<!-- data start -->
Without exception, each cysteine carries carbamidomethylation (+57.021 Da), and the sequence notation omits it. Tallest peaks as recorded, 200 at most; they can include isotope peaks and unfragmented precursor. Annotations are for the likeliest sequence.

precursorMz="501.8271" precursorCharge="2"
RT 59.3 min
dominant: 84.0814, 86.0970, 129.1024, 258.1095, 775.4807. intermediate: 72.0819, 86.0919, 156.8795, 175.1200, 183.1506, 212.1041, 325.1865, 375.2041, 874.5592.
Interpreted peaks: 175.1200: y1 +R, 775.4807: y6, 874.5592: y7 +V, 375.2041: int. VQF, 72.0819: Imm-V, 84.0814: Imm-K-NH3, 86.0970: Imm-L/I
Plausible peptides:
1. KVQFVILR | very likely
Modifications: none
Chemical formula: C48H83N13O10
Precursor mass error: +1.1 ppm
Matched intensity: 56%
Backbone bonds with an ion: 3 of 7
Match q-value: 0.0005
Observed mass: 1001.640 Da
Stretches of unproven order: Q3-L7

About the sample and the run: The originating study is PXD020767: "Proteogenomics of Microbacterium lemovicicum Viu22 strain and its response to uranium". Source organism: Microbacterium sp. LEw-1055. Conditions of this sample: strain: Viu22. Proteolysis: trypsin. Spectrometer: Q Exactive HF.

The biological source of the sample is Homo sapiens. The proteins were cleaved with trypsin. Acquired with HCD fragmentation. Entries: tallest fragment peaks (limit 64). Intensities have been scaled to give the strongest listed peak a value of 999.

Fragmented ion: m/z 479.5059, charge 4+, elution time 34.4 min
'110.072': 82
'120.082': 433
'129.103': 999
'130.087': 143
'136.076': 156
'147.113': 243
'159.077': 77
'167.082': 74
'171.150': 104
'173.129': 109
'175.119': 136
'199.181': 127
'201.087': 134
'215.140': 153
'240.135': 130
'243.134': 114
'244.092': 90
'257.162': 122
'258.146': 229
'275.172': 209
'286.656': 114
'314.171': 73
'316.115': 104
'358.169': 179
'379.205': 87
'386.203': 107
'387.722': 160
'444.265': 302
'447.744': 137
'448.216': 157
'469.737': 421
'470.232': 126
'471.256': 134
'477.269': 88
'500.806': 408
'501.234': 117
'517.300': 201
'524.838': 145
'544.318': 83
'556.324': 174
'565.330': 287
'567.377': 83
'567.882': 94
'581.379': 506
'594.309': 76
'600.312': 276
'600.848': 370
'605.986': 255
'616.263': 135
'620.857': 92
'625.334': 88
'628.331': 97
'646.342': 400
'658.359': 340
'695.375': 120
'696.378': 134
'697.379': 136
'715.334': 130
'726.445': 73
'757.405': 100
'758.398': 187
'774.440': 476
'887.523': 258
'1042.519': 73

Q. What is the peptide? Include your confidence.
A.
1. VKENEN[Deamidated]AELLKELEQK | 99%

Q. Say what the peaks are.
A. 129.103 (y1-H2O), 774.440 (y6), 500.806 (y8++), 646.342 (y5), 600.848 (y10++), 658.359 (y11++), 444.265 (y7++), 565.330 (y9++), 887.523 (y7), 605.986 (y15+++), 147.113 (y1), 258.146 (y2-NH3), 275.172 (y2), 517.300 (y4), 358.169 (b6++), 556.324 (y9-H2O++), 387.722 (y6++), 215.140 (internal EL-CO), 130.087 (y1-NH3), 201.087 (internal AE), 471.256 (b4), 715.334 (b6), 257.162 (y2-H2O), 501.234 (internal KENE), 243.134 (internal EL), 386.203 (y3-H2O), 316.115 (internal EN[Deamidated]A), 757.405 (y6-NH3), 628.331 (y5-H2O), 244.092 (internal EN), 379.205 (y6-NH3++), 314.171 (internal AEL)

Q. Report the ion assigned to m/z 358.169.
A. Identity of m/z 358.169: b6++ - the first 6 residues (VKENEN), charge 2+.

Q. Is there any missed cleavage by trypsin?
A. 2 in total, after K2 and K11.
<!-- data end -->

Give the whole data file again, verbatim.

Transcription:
Without exception, each cysteine carries carbamidomethylation (+57.021 Da), and the sequence notation omits it. Tallest peaks as recorded, 200 at most; they can include isotope peaks and unfragmented precursor. Annotations are for the likeliest sequence.

precursorMz="501.8271" precursorCharge="2"
RT 59.3 min
dominant: 84.0814, 86.0970, 129.1024, 258.1095, 775.4807. intermediate: 72.0819, 86.0919, 156.8795, 175.1200, 183.1506, 212.1041, 325.1865, 375.2041, 874.5592.
Interpreted peaks: 175.1200: y1 +R, 775.4807: y6, 874.5592: y7 +V, 375.2041: int. VQF, 72.0819: Imm-V, 84.0814: Imm-K-NH3, 86.0970: Imm-L/I
Plausible peptides:
1. KVQFVILR | very likely
Modifications: none
Chemical formula: C48H83N13O10
Precursor mass error: +1.1 ppm
Matched intensity: 56%
Backbone bonds with an ion: 3 of 7
Match q-value: 0.0005
Observed mass: 1001.640 Da
Stretches of unproven order: Q3-L7

About the sample and the run: The originating study is PXD020767: "Proteogenomics of Microbacterium lemovicicum Viu22 strain and its response to uranium". Source organism: Microbacterium sp. LEw-1055. Conditions of this sample: strain: Viu22. Proteolysis: trypsin. Spectrometer: Q Exactive HF.

The biological source of the sample is Homo sapiens. The proteins were cleaved with trypsin. Acquired with HCD fragmentation. Entries: tallest fragment peaks (limit 64). Intensities have been scaled to give the strongest listed peak a value of 999.

Fragmented ion: m/z 479.5059, charge 4+, elution time 34.4 min
'110.072': 82
'120.082': 433
'129.103': 999
'130.087': 143
'136.076': 156
'147.113': 243
'159.077': 77
'167.082': 74
'171.150': 104
'173.129': 109
'175.119': 136
'199.181': 127
'201.087': 134
'215.140': 153
'240.135': 130
'243.134': 114
'244.092': 90
'257.162': 122
'258.146': 229
'275.172': 209
'286.656': 114
'314.171': 73
'316.115': 104
'358.169': 179
'379.205': 87
'386.203': 107
'387.722': 160
'444.265': 302
'447.744': 137
'448.216': 157
'469.737': 421
'470.232': 126
'471.256': 134
'477.269': 88
'500.806': 408
'501.234': 117
'517.300': 201
'524.838': 145
'544.318': 83
'556.324': 174
'565.330': 287
'567.377': 83
'567.882': 94
'581.379': 506
'594.309': 76
'600.312': 276
'600.848': 370
'605.986': 255
'616.263': 135
'620.857': 92
'625.334': 88
'628.331': 97
'646.342': 400
'658.359': 340
'695.375': 120
'696.378': 134
'697.379': 136
'715.334': 130
'726.445': 73
'757.405': 100
'758.398': 187
'774.440': 476
'887.523': 258
'1042.519': 73

Q. What is the peptide? Include your confidence.
A.
1. VKENEN[Deamidated]AELLKELEQK | 99%

Q. Say what the peaks are.
A. 129.103 (y1-H2O), 774.440 (y6), 500.806 (y8++), 646.342 (y5), 600.848 (y10++), 658.359 (y11++), 444.265 (y7++), 565.330 (y9++), 887.523 (y7), 605.986 (y15+++), 147.113 (y1), 258.146 (y2-NH3), 275.172 (y2), 517.300 (y4), 358.169 (b6++), 556.324 (y9-H2O++), 387.722 (y6++), 215.140 (internal EL-CO), 130.087 (y1-NH3), 201.087 (internal AE), 471.256 (b4), 715.334 (b6), 257.162 (y2-H2O), 501.234 (internal KENE), 243.134 (internal EL), 386.203 (y3-H2O), 316.115 (internal EN[Deamidated]A), 757.405 (y6-NH3), 628.331 (y5-H2O), 244.092 (internal EN), 379.205 (y6-NH3++), 314.171 (internal AEL)

Q. Report the ion assigned to m/z 358.169.
A. Identity of m/z 358.169: b6++ - the first 6 residues (VKENEN), charge 2+.

Q. Is there any missed cleavage by trypsin?
A. 2 in total, after K2 and K11.